How treacherous those ship eating rocks of Norman's Woe! I can't imagine being lashed to a mast or tied to the ship's helm during a raging storm at sea. I'd freak out!

    Questions come to mind. Given the number of shipwrecks on that reef over a period of centuries, why did they wait so long to install a bell buoy to warn sailors? Why didn't they erect a lighthouse or a tall post with a flag or sign rising up from the rocks?

    I enjoyed the artwork and photography showing Norman's Woe from varying perspectives.

    Thank you very much for another interesting article, dear friend Kathleen!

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    1. I dunno, Shady, you might regret that--there are some pretty hunky guys on Deadliest Catch!

      What I have learned since living here is that it is often difficult to know what to erect as warnings. The conditions in some of these areas are not conducive to much in the way of construction. However, the bell buoy seems to be doing the job.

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  3. 'eaten ships, claimed lives, and inspired art'. which is not uncommon. So many artists are drawn to the deadly, and show us a different perspective. For which I am grateful.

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    1. I think there is a natural desire to make sense out of what seems senseless. That's what makes us artists and writers.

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  4. Pretty, but I can see why they'd be dangerous.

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    1. Exactly. It's lovely until the wind starts to blow.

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  5. Hi Kathleen - reefs and rocky outcrops are so dangerous ... I hadn't heard of Norman's Woe - but can quite believe the story ... and a poor girl being tied to the mast by her father ... then both meeting their fate.

    The second verse was very descriptive ... loved it - but not the thought ...

    I always remember JMW Turner's "Snowstorm" (1842) ... and how he had himself attached to the upper part of the mast in a snowstorm ... so he could understand the wave action etc ... he'd recently seen Mary Somerville's iron filing experiments ...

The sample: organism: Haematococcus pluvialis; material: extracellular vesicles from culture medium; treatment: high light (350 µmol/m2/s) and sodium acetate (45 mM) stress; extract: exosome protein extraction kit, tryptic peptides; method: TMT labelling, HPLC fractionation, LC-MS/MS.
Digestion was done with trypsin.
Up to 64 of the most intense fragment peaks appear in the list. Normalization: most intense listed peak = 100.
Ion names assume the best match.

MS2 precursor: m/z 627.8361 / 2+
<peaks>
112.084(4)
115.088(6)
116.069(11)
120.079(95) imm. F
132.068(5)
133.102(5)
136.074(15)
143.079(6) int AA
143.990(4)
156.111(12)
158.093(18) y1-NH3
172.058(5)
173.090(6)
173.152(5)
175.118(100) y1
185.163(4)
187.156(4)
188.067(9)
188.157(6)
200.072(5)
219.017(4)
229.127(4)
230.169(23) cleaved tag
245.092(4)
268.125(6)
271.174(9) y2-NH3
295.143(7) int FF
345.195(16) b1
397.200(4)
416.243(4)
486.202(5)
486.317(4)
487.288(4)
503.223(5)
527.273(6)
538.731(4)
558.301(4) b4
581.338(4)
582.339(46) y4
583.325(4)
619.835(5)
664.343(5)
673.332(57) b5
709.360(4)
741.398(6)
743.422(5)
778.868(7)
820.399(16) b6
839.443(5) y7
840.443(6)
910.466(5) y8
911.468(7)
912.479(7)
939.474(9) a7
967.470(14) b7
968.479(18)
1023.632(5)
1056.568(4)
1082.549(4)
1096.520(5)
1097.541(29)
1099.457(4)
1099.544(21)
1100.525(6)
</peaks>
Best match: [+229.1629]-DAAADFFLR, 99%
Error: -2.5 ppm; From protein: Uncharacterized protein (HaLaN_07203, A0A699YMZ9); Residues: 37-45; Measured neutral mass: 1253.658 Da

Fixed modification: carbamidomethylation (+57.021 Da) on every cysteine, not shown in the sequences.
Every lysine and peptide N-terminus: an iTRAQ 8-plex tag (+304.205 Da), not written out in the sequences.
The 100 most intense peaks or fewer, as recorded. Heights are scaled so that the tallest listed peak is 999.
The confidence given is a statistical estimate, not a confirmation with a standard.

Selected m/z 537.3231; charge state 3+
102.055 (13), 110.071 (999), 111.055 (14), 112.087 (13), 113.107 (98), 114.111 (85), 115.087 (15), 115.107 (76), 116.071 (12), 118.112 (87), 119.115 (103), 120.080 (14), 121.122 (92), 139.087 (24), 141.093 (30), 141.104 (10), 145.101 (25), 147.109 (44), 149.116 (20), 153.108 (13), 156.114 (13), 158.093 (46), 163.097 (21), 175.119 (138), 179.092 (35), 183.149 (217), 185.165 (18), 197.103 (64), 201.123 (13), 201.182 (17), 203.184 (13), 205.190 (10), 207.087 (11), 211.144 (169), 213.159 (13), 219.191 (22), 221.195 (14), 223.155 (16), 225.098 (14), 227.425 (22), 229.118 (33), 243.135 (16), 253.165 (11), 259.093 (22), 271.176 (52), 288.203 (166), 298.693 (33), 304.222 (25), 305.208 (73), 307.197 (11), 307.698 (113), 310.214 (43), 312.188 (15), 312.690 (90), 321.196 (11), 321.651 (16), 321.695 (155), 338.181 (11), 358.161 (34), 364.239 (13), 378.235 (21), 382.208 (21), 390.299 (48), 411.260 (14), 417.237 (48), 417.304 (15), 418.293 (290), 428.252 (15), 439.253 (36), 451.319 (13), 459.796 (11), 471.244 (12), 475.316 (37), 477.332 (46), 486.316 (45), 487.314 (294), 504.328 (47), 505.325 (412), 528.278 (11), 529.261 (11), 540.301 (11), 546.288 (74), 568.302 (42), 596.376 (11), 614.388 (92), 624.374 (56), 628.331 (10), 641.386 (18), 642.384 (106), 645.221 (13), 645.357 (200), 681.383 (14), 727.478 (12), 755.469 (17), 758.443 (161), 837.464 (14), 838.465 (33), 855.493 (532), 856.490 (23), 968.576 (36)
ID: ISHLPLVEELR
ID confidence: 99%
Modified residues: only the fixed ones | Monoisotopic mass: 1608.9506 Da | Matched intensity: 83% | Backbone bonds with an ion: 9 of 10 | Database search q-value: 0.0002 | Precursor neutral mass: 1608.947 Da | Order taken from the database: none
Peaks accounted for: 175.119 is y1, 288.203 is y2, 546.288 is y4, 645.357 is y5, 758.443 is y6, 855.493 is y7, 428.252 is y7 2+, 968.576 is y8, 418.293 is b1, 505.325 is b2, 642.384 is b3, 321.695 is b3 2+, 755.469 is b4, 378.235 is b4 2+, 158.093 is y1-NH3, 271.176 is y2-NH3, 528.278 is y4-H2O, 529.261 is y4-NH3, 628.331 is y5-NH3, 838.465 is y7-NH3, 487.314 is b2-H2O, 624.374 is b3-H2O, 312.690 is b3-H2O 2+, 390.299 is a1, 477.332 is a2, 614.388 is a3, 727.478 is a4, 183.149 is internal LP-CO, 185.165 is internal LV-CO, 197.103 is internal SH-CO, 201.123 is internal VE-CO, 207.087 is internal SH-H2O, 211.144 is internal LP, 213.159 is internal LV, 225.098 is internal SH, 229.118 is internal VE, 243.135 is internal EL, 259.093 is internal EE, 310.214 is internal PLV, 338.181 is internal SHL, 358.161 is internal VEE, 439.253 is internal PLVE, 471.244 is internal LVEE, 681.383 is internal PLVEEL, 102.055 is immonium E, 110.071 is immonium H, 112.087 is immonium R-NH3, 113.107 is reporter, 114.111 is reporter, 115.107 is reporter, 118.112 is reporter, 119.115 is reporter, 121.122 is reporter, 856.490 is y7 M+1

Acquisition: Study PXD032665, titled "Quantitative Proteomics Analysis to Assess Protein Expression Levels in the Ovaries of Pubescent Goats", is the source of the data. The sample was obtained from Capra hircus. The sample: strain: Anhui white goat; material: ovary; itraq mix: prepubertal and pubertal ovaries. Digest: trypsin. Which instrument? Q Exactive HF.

Love the sea - but most definitely respect it ... cheers Hilary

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    1. Yes, that is a great story about Turner! Thanks for visiting.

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  6. When I first read of the maiden lashed to the mast, I thought, "How barbaric!" I didn't know it was an attempt to save her life in a storm. But now it makes sense, and how sad. Those rocks do make an inspiring (for books, painting, and poetry) setting.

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    1. I felt the same way until I understood it. It was done a lot!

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  7. Wow - that is so fascinating! I live on a sailboat which is a wonderful way to explore places on the water, but there is always that element of danger to remind you that Mother Nature is one powerful lady. Hopefully, I never get in a position where we have to be tied to a mast or abandon our boat.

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    1. I so admire your adventurousness! I also hope you never get into such a situation!!!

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  8. This is certainly a setting that could call forth the dark and dramatic from all writers. I've always loved Longfellow's poetry, and The Wreck of the Hesperus is a very vivid one.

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    1. I am not a big appreciator of poetry but I must say that one impacted me when I was a kid.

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  9. Truly haunting. Thank you for sharing the poem. I'm impacted by it as an adult, for sure. Be well!